Alan and myself attempted the Hampshire burr of cricket commentator John Arlott as we went through our “come on my little diamonds / they’ll have to come at us now” routine.

Chances were rare. Oscar and Eden Hazard struggled to find the target. Southampton burst through our ranks on several occasions. Sadio Mane was booked for diving. On more than one occasion, the alert Asmir Begovic saved our blushes.

However, a certain amount of sleepiness in our defence allowed Pelle to chest down for Davis to strike a low drive past Begovic.

At the break, Nemanja Matic replaced Ramires.

Southampton bossed the early moments of the second period. They are a fine team these days and they continually exposed the increasing self-doubt within our team. Then came a major talking point. Fabregas played in Falcao, who stretched to go past the Southampton ‘keeper, but fell. A penalty was not given, but the referee added insult to injury and booked Falcao for simulation. Our Colombian beat the Stamford Bridge turf in frustration.

The visitors were on the front foot now and several periods of Keystone Cops defending from our back line began to turn an already edgy Stamford Bridge crowd over the edge. With too much ease, Mane broke through after we lost possession, twisting past the recalled Terry to score.

Pedro replaced Willian.

There were boos.

Hazard, so obviously lacking any sort of confidence, gave the ball away and Southampton broke with pace. There was a feeling that this break would result in another goal. The ball was played outside to Pelle, who struck a low shot past Begovic from an angle. It was no more than Southampton deserved.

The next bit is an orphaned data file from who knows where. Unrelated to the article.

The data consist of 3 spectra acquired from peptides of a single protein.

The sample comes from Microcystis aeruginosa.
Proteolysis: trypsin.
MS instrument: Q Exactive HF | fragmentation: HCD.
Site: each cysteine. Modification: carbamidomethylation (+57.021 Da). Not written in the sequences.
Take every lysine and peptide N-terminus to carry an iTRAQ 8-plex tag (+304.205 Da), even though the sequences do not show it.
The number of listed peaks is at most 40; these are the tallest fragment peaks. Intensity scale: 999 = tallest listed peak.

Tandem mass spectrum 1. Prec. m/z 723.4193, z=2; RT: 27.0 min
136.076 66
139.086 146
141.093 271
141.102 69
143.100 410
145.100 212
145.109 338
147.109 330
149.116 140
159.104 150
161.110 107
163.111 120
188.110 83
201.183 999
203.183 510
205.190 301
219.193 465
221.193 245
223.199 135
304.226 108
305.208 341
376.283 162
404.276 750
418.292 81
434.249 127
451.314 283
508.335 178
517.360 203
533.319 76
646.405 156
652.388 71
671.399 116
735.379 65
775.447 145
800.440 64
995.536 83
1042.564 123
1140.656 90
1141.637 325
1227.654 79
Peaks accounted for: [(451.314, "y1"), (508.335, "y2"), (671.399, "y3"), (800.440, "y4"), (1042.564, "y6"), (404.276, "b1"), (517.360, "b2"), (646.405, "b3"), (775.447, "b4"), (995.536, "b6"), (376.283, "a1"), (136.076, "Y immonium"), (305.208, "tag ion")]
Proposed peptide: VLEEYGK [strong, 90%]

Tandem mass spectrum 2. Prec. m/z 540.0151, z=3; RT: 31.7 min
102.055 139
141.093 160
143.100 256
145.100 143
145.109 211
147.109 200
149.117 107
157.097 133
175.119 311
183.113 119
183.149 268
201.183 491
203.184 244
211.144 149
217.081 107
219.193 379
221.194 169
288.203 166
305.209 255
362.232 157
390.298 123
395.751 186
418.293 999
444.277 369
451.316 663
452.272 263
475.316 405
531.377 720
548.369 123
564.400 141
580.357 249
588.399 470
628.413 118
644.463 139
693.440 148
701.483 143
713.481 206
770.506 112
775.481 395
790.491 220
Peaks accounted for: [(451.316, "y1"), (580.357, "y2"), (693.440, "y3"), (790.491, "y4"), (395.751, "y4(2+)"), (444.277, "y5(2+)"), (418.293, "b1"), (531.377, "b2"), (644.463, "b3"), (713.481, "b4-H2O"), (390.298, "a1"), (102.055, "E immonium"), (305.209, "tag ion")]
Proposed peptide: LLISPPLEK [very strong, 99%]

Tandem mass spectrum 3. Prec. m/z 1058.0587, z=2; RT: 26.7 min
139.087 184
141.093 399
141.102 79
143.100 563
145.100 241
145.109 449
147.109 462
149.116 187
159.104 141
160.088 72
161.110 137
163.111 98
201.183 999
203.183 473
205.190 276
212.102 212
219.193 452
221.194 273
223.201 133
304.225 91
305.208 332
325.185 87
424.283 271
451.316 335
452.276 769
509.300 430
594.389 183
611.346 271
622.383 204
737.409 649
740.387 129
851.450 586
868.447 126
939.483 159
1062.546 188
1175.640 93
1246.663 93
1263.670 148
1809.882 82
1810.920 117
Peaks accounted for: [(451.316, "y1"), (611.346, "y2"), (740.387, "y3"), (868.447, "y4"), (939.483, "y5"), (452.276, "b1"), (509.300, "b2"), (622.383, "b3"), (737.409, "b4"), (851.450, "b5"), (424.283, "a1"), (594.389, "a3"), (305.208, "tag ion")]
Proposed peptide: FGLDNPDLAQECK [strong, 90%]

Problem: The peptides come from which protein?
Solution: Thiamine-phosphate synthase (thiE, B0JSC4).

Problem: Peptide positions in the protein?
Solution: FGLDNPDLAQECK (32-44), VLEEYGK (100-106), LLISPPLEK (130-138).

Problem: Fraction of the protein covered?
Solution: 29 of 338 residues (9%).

1-3.

Bollocks.

To my dismay, many spectators decided to leave.

Fuck them.

The substitute Matic was replaced by Loic Remy.

More boos.

I was just surprised that consistently underperforming Fabregas managed to avoid the manager’s axe yet again. Of all the disappointments this season, Cesc must rank as one of the biggest. Despite us losing 3-1, and despite hundreds of Chelsea supporters having vacated their seats, I was really pleased with the way that most Chelsea fans responded.

First of all, though, I noted a few hundred Chelsea fans in the Matthew Harding Lower singing – to my annoyance – “we’re fucking shit” and I really am lost for words to explain that.  However, a far greater number throughout both levels of the MH really got behind the team with rousing renditions of several Chelsea favourites. The noise boomed around Stamford Bridge and I so hoped that the watching millions around the globe could hear us.

Although we came at Southampton towards the end, a goal never really looked like coming.

So, no surprises, at the final whistle, there were loud boos.

We’re in a bad moment, no doubt.

We’re in a bad moment together and we’ll hopefully get out of it together too.

If we lose a few of our number along the way, so be it.

I have no logical reasons for our current malaise and I am not sure that many fellow Chelsea fans do either. We are a team so obviously low on confidence, and without that elusive “spark.” However, as I said to one or two others on the walk back to the car, it doesn’t really matter.

“I’ll be here next game, and the one after.”

However, it saddened me to receive a text from Ian later in the evening to say that Ben cried his eyes out at the end of the game.

At the age of eight, my first game, I would have done the same.